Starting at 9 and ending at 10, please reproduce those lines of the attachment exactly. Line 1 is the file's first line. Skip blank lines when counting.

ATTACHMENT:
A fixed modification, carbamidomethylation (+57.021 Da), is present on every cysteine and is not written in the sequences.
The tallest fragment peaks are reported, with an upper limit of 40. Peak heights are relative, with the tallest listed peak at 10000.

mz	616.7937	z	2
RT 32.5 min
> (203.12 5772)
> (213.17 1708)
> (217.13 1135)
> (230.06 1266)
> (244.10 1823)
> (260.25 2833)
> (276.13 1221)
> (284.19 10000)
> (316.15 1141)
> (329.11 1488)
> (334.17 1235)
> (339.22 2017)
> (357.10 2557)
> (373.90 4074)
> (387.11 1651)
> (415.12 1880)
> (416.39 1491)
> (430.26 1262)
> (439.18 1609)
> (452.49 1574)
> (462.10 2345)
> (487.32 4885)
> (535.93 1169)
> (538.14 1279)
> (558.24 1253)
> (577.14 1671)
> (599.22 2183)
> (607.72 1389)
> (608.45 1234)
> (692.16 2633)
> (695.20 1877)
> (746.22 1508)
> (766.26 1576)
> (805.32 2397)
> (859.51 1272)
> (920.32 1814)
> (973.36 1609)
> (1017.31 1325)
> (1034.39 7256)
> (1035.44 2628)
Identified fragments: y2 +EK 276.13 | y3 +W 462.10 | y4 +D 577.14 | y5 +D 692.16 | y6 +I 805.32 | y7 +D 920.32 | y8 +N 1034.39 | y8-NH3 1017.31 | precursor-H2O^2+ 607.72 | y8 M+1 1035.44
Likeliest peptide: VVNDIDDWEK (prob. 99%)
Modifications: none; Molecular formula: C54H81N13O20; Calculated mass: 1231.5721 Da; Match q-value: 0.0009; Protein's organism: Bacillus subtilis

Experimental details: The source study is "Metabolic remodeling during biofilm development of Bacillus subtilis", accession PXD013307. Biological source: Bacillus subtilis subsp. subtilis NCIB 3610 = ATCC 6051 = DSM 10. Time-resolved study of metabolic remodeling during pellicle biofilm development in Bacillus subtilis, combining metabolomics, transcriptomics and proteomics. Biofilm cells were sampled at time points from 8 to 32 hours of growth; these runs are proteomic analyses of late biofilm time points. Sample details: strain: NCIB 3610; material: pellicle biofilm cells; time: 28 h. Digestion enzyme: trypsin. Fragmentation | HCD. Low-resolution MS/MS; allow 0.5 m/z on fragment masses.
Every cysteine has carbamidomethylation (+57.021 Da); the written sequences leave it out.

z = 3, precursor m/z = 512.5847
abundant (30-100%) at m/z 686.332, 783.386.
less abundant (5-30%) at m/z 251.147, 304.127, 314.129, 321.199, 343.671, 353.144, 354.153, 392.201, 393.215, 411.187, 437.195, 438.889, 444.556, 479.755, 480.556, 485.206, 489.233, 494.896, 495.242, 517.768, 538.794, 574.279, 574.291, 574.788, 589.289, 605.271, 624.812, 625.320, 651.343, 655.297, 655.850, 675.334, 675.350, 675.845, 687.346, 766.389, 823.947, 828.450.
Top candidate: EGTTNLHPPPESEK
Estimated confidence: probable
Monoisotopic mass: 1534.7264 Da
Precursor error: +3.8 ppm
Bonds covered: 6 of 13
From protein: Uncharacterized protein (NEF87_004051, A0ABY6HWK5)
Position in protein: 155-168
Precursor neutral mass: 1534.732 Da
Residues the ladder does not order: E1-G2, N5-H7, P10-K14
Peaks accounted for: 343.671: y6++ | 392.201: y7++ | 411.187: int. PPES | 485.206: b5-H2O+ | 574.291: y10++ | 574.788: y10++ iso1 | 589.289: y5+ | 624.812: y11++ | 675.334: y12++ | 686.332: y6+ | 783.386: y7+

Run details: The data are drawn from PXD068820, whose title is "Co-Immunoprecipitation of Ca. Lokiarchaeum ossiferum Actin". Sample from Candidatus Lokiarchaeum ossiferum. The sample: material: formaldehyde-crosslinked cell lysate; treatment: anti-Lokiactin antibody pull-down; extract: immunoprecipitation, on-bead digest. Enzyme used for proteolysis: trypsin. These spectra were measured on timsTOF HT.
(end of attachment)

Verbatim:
> (244.10 1823)
> (260.25 2833)